The U.S. Education Department on Wednesday finalized campus sexual assault rules that bolster the rights of the accused, reduce legal liabilities for schools and colleges, and narrow the scope of cases schools will be required to investigate.
The change announced by Education Secretary Betsy DeVos reshapes the way the nation’s schools respond to complaints of sexual misconduct. It is meant to replace policies from the Obama administration that DeVos previously revoked, saying they pressured schools to deny the rights of accused students. “Today we release a final rule that recognizes we can continue to combat sexual misconduct without abandoning our core values of fairness, presumption of innocence and due process," she said. "This empowers survivors with more tools than ever before." Democrats and education groups had asked DeVos to delay any changes until after the coronavirus pandemic, saying colleges don’t have time to implement new federal rules while they respond to the crisis.
The new rules appear to be consistent with much of what was originally proposed in 2018, but also set a more specific definition of what constitutes sexual assault and require that colleges and universities hold live hearings during which the victim and defendant would be allowed to cross-examine one another. K-12 schools have the option to hold live hearings as well, though it is not required. In order for a school to be found legally liable under the new rules, there would need to be evidence that the school was “deliberately indifferent” in following directives for providing resources for the victim and investigating the complaint fairly.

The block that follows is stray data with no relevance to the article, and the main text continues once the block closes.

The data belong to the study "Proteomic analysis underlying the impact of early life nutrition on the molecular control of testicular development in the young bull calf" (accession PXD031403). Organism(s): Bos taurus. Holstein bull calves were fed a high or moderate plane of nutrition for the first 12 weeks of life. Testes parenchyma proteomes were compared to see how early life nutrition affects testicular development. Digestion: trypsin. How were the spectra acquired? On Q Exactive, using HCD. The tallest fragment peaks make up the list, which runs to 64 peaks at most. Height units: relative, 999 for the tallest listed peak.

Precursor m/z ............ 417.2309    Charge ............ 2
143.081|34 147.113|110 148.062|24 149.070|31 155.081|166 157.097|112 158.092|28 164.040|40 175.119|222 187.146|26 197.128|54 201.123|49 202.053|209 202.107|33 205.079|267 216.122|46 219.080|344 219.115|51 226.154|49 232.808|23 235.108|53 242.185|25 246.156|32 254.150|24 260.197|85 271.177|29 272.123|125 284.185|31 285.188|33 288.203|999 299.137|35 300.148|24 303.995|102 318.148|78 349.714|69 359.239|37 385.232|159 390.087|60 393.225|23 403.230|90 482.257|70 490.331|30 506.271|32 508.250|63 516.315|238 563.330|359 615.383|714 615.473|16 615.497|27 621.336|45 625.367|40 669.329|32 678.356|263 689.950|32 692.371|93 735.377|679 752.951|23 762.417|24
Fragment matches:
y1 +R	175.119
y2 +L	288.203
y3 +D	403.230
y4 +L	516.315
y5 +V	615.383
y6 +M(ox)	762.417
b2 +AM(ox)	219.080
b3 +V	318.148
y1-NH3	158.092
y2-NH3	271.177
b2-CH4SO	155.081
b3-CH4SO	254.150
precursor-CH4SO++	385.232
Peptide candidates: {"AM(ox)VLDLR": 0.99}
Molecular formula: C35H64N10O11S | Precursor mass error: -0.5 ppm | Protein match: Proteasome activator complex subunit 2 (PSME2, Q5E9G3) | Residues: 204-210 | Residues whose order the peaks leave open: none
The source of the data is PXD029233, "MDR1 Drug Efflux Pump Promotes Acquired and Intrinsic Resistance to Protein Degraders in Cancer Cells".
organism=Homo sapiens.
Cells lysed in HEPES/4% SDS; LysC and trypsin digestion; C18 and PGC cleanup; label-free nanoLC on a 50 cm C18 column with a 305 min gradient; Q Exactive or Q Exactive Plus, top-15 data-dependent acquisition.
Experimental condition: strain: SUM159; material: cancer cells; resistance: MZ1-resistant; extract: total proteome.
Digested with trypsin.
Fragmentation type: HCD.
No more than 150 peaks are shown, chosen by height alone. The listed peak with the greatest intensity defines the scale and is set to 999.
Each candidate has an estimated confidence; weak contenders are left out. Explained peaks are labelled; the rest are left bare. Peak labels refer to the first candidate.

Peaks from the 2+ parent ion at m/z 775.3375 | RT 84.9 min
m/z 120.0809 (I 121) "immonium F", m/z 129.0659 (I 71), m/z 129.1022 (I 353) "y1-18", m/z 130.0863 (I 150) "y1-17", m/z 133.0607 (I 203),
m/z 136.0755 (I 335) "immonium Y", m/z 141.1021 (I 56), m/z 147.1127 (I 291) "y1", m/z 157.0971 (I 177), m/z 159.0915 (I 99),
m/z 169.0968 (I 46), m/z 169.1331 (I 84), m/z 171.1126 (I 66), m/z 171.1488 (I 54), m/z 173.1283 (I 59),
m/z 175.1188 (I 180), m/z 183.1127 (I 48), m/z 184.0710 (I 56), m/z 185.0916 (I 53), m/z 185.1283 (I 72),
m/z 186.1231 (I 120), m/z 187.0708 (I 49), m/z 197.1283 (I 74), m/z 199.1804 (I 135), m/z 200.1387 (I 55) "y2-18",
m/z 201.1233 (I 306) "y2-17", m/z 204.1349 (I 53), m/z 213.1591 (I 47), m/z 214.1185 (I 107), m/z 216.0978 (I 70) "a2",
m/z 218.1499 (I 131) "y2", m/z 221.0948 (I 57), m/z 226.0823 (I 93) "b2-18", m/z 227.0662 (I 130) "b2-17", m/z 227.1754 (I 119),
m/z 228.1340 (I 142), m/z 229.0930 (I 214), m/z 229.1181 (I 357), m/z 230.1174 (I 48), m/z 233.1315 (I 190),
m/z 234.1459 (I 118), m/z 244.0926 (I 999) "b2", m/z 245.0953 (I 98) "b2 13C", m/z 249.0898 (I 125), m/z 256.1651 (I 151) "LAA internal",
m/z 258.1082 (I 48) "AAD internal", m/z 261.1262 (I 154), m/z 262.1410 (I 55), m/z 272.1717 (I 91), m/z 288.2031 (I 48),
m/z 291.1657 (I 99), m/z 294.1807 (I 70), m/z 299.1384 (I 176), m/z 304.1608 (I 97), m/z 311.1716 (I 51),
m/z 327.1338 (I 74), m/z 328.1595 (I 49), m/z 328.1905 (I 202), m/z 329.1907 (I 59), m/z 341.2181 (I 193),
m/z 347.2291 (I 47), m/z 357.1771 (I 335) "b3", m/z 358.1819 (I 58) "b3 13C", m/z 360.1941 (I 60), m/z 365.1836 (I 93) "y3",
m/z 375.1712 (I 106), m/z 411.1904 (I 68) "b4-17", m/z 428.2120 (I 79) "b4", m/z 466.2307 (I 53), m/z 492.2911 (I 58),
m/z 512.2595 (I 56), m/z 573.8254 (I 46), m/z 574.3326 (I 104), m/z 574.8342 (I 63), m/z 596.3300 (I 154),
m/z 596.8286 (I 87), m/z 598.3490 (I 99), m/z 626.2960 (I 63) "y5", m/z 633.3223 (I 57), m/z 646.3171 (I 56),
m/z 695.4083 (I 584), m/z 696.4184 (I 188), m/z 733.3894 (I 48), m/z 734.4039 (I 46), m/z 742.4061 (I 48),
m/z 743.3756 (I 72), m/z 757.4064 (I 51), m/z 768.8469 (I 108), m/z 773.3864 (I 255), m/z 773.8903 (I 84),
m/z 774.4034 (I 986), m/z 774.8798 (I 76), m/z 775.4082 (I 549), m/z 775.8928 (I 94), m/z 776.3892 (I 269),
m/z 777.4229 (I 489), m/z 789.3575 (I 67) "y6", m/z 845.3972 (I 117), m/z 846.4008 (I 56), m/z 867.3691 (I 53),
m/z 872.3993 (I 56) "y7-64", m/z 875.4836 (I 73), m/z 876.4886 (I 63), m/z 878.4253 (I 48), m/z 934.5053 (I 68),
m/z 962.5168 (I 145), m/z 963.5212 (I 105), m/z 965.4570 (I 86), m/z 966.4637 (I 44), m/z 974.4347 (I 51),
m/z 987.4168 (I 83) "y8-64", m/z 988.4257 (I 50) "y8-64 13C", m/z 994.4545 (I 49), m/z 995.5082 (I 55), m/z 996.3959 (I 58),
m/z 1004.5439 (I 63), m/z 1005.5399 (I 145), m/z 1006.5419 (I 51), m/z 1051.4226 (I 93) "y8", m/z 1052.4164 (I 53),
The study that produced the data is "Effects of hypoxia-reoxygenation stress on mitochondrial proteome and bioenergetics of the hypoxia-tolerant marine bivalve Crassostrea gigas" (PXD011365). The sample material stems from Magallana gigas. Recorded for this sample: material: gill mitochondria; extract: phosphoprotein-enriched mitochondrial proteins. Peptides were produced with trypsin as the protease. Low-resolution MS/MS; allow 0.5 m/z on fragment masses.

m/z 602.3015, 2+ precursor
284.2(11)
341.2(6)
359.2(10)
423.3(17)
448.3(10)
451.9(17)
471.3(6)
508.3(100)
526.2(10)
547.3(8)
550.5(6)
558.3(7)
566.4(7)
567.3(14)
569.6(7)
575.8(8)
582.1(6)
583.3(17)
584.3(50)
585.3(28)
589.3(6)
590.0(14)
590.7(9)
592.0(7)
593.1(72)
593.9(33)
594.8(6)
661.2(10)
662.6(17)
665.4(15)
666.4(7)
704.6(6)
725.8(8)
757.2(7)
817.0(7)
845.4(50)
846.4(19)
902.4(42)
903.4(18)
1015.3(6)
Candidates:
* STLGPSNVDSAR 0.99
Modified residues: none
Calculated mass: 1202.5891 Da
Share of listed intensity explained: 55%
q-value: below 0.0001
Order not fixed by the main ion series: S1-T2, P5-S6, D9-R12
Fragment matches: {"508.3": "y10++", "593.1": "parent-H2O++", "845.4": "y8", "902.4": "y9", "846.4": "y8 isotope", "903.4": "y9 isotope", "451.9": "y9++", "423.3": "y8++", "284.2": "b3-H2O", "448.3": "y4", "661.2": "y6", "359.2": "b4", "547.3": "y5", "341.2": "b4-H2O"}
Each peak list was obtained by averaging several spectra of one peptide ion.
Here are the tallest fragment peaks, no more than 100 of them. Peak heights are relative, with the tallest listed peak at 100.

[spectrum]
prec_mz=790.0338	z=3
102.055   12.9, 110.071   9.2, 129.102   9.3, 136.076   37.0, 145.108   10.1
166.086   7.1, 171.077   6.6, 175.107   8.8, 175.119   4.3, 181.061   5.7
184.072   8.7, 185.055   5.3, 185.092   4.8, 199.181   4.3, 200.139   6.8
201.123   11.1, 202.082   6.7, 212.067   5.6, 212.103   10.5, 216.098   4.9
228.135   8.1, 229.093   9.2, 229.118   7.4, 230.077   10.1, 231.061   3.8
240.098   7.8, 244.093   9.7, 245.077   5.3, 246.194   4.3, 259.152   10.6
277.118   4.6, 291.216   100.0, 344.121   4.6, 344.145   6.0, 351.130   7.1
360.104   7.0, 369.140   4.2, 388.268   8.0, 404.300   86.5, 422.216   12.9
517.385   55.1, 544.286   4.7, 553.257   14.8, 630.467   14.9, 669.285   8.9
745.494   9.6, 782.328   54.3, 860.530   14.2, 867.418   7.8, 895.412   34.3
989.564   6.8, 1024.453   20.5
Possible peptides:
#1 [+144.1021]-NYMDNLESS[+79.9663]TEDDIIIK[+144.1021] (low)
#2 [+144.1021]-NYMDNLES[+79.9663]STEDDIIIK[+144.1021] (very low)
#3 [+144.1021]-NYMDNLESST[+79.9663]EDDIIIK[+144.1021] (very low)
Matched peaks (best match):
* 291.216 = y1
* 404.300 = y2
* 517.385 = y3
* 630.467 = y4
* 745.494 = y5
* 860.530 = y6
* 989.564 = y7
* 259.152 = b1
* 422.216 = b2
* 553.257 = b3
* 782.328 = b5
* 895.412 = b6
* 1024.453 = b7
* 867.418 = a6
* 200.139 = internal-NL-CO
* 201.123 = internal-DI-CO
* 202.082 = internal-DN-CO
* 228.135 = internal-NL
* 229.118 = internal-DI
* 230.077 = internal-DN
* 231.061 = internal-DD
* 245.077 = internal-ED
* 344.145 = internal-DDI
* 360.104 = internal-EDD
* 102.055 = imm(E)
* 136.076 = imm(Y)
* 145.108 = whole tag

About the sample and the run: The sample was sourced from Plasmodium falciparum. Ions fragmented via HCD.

Today on AirTalk, we’ll debate the finalized rules and talk about the practical and legal implications for students, schools and administrators.
With files from the Associated Press
Jenna Parker, partner at Hathaway Parker based in Los Angeles; she specializes in Title IX cases and has represented students and others accused of sexual misconduct
Michele Dauber, professor of Law and Sociology at Stanford University; chair of the “Enough is Enough Voter Project,” a political action committee that advocates for making violence against women a voting issue; she helped revise Stanford’s policy on sexual assault; she tweets @mldauber